• Description
  • Methodology
  • Collaborators

Study Description

Drug names that look and sound alike are a leading cause of medication errors (e.g., diazepam and diltiazem, hydroxyzine and hydralazine, Paxil and Taxol, fomepizole and omeprazole, Foradil and Toradol). Observational studies of dispensing in outpatient pharmacies suggest that the rate of wrong drug errors -- the type most likely to be the result of name confusion -- is roughly 0.13 percent. With 3.9 billion prescriptions dispensed in 2009, that translates to 5 million wrong drug errors per year in the United States. The purpose of this overall project was to develop, demonstrate, and disseminate a standard protocol for pre-approval testing of drug names, including a standard battery of psycholinguistic tests and data analytic methods, all with comparison to control names and to refine and demonstrate analytic methods by conducting a series of visual perception, auditory perception, and short term memory experiments using drug names as stimuli. The achievement of this aim will provide both regulators and pharmaceutical manufacturers with a scientifically validated, step-by-step method for testing new drug names for confusability. The data for this collection come from four experiments. In each experiment, participants are tested on their ability to correctly identify drug names under four conditions (see study design). Variables include participant reaction time to identify drug names and the percent participants correctly or incorrectly identified drug names. Study participants include medical doctors, nurse practitioners, pharmacists, and pharmacy technicians. Other variables include participant gender, education degree held, primary language spoken, and employment location.


Study Purpose:  The purpose of the present study was to refine and demonstrate analytic methods by conducting a series of visual perception, audutory perception, and short term memory experiments using drug names as stimuli.

Study Design:  There were four experiments in this study. For experiment one, Progressive Demasking Experiment (Part 1), the principal investigators used a cross-sectional, observational design to study clinicians' ability to correctly identify drug names presented visually on a laptop computer screen. The task that subjects engaged in is known as progressive demasking because it involves identifying a visual stimulus as it is progressively revealed from behind an obscuring mask of numbers. For experiment two, Visual Perception ("Pick from Pair") Experiment (Part 2), the principal investigators used a cross-sectional, observational design to study participants' ability to correctly select a target drug name from a pair of similar drug names after a brief visual presentation of the target on a computer monitor. For experiment three, Auditory Perception Experiment (Part 3), the principal investigators used a cross-sectional, observational design to study clinicians' ability to correctly identify a spoken drug name played back over headphones against a background of multi-speaker babble. This task is known as auditory perceptual identification. For experiment four, Recognition Memory Experiment (Part 4), the principal investigators used a cross-sectional, observational design to study clinicians' ability to correctly remember a drug name after it is briefly displayed on a computer screen. This task is known as recognition memory.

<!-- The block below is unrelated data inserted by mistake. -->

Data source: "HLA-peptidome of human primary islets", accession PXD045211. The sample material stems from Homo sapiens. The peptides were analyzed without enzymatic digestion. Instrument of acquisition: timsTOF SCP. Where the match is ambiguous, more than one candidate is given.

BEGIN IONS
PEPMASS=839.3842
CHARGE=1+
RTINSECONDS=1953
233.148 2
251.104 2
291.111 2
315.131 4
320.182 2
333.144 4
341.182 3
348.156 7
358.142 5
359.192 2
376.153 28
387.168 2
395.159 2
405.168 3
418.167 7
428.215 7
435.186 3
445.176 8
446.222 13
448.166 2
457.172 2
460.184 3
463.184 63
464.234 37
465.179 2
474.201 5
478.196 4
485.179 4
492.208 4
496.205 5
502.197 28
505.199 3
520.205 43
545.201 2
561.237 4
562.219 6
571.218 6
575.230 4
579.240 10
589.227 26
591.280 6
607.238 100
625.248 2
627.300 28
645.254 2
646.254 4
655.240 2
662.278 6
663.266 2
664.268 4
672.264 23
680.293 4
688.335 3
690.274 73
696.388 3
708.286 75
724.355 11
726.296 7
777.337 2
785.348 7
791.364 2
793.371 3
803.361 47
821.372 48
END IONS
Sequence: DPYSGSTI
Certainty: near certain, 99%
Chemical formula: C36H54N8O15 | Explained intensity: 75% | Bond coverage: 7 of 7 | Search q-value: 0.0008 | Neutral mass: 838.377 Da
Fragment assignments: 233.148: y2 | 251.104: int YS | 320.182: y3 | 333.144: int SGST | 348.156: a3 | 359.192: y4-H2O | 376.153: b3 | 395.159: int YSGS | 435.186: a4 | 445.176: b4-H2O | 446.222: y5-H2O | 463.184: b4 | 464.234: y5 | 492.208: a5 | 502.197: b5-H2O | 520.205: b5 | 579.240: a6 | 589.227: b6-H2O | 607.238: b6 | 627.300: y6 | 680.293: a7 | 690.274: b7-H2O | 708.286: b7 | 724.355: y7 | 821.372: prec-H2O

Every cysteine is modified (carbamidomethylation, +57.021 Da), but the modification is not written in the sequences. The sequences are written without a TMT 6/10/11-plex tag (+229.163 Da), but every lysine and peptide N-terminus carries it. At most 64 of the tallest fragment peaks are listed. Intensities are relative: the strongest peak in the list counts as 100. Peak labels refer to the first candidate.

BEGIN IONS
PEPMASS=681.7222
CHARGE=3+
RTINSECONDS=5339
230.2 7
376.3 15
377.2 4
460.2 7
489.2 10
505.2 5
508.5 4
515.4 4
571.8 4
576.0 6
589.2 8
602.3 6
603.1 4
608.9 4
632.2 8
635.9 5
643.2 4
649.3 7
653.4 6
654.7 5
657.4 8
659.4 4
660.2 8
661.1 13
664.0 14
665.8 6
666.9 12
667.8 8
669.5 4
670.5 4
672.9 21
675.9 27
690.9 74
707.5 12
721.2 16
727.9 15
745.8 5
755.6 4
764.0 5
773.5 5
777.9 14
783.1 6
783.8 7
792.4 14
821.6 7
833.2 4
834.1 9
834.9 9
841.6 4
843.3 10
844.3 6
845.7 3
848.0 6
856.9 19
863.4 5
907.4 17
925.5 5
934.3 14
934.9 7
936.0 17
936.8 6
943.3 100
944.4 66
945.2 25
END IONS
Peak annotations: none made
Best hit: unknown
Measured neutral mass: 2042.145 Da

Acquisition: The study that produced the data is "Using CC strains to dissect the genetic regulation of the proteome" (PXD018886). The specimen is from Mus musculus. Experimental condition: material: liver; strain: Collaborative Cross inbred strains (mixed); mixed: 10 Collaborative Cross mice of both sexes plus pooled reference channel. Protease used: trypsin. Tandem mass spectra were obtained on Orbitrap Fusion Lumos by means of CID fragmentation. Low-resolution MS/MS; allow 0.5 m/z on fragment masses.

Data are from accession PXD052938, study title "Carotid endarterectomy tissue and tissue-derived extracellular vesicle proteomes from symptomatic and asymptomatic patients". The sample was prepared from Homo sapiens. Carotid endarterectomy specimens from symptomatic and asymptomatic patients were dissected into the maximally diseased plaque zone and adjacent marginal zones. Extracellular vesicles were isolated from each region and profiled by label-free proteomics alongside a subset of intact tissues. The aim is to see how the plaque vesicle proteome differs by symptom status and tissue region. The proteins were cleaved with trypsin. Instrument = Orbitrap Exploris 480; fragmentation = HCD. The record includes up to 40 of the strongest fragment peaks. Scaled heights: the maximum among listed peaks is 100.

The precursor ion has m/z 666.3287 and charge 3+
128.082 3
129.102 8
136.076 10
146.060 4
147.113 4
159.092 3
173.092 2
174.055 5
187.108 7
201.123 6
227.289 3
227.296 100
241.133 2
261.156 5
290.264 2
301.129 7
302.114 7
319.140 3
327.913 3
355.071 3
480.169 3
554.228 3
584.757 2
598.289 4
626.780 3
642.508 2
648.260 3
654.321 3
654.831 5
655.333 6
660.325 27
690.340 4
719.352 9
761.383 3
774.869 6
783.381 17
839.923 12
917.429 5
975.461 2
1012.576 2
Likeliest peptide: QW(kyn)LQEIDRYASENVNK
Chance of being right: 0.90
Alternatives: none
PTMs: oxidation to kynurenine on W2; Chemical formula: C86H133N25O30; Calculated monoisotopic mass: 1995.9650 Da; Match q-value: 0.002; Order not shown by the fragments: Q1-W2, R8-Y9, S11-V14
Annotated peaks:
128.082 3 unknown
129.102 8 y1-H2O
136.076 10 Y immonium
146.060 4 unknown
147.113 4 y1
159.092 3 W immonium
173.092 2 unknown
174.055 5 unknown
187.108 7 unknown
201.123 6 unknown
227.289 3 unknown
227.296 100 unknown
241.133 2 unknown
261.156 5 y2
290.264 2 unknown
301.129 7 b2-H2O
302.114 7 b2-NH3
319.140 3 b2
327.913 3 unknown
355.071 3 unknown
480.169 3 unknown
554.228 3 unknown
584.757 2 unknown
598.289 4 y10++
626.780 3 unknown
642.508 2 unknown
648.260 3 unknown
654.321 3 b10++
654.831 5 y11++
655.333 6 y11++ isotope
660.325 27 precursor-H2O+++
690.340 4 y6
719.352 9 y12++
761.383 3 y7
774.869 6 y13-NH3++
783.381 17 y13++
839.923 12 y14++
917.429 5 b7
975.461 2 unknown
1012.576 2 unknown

Sample:  Convenience sample of clinicians working in a Canadian hospital.

Mode of Data Collection:  cognitive assessment test, on-site questionnaire

Time Period:  

  • 2012-03-28--2012-03-29
  • 2012-07-05--2012-07-06

Date of Collection:  

  • 2012-03-28--2012-03-29
  • 2012-07-05--2012-07-06

Unit of Observation:  individual

Universe:  Hospital-based clinicians (physicians, pharmacists, nurses) in Ontario, Canada.

Data Types:  experimental data, machine-readable text, survey data


William Galanter

William Galanter MS, MD, PhD
Medical Director, Clinical Information Systems
Medical Director, UIC Physicians Group
Medical Director, UIC Center for Education & Research on Therapeutics (CERT)
Department of Pharmacy Practice
Department of Medicine

Biographic Profile

Dr. William Galanter is a clinician, educator and scientist at the University of Illinois Hospital and Health Sciences System, as well as the Associate Chief Medical Information Officer for the medical center. He also chairs the medical centers Pharmacy and Therapeutics committee. He received his bachelor and master's degrees in Physics from the University of Illinois, Urbana. He received his Ph.D. in Physiology and Biophysics from the University of Illinois at Chicago, where he also received his medical degree. He has an appointment in both the Department of Medicine as well as the Department of Pharmacy Practice.